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See detailHydrodynamic and hydrodispersive behaviour of chalk under variably saturated conditions
Brouyère, Serge ULg

Conference (2003, March 11)

The presentation describes a conceptual and mathematical model for solute migration in variably saturated fractured dual porosity, dual permeability chalk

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See detailHydrodynamic and hydrodispersive behaviour of variably saturated chalk : a field investigation
Brouyère, Serge ULg

Conference (2003, March 19)

The presentation described field investigations on contaminant transport across unsaturated chalk rocks, including tracer tests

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See detailHydrodynamic Approaches to Design Balancing Ponds
Pirotton, Michel ULg

in Marshall, English; Andras, Szollosi-Nagy (Eds.) Managing Water: Coping with Scarcity and Abundance (1997)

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See detailHydrodynamic forces acting on vertically translating bodies in free surface water
Kerger, François ULg; Detrembleur, Sylvain ULg; Archambeau, Pierre ULg et al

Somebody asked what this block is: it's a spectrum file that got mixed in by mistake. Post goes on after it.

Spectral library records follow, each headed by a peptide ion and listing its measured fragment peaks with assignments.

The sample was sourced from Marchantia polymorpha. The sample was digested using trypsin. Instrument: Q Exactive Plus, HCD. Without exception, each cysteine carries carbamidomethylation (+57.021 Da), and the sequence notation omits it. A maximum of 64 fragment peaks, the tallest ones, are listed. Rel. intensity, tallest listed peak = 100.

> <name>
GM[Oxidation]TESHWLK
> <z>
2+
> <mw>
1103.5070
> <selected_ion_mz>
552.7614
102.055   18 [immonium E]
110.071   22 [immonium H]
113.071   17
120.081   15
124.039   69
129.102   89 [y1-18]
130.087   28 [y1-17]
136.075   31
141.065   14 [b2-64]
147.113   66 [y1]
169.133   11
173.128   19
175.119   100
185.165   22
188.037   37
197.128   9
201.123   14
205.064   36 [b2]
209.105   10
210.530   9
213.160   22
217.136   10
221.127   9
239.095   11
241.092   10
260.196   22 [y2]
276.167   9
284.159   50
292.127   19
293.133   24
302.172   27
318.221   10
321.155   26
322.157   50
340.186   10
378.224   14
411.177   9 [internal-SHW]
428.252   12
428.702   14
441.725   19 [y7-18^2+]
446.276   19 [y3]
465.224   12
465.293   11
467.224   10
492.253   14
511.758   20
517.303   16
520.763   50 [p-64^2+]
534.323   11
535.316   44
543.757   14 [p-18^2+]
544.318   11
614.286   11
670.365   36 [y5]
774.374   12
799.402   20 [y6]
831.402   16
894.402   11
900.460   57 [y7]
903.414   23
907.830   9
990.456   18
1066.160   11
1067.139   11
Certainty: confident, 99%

in WIT Transactions on The Built Environment, Vol 105, Fluid Structure Interaction V (2009, May)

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See detailHydrodynamic instabilities in shallow reservoirs: implications for sediment management
Peltier, Yann; de Cuyper, Anaïs; Erpicum, Sébastien ULg et al

Conference (2016)

Detailed reference viewed: 27 (2 ULg)
See detailHydrodynamic modelling, damage evaluation and technical adaptation measures
Dewals, Benjamin ULg

Conference (2008, January 10)

Detailed reference viewed: 6 (2 ULg)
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See detailHydrodynamic models of the West European Shelf
Djenidi, Salim ULg; Nihoul, Jacques ULg; Ronday, François ULg

in Phys. of Shallow Bays, Estuaries and Cont. Shelves (1986)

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See detailHydrodynamic simulations of galaxy formation
Thoul, Anne ULg

in Dark Matter (1995, July)

We have developed an accurate, one-dimensional, spherically symmetric, Lagrangian hydrodynamics/gravity code, designed to study the effects of radiative cooling and photo-ionization on the formation of ... [more ▼]

We have developed an accurate, one-dimensional, spherically symmetric, Lagrangian hydrodynamics/gravity code, designed to study the effects of radiative cooling and photo-ionization on the formation of protogalaxies. We examine the ability of collapsing perturbations to cool within the age of the universe. In contrast to some studies based on order-of-magnitude estimates, we find that cooling arguments alone cannot explain the sharp upper cutoff observed in the galaxy luminosity function. We also look at the effect of a photoionizing background on the formation of low-mass galaxies. [less ▲]